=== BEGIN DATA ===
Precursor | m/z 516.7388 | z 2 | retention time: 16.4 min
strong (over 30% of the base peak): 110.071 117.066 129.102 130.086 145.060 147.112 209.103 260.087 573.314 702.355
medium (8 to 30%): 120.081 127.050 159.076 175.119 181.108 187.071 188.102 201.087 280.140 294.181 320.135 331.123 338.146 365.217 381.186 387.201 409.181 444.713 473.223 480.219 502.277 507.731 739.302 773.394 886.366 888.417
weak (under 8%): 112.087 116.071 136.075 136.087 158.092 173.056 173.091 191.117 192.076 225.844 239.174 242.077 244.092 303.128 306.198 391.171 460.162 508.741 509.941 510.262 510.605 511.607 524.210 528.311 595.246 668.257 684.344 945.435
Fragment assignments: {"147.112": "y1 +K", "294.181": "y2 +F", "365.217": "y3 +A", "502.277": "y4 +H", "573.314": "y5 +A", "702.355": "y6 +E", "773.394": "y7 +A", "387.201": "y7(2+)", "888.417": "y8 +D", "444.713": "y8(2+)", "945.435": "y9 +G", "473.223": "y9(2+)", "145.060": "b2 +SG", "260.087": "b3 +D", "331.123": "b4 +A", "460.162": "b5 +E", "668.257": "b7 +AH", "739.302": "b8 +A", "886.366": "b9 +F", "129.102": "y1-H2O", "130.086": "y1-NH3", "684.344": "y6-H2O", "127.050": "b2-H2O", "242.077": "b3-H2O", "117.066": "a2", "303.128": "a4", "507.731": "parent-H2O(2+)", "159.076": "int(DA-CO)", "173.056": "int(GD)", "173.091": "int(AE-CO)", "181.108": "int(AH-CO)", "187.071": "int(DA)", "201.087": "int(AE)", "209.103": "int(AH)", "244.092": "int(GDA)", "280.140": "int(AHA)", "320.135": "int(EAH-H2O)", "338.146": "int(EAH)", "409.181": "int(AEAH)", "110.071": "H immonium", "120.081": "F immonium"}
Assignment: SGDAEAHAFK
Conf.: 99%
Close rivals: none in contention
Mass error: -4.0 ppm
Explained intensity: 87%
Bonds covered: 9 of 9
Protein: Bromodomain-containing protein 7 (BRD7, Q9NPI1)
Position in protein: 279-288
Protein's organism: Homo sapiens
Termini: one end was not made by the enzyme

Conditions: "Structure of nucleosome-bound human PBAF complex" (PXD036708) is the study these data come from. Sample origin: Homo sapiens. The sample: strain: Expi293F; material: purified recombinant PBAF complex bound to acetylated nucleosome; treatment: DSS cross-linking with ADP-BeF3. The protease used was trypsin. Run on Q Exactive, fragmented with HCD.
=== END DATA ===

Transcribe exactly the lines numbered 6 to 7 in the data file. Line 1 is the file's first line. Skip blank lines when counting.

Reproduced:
Assignment: SGDAEAHAFK
Conf.: 99%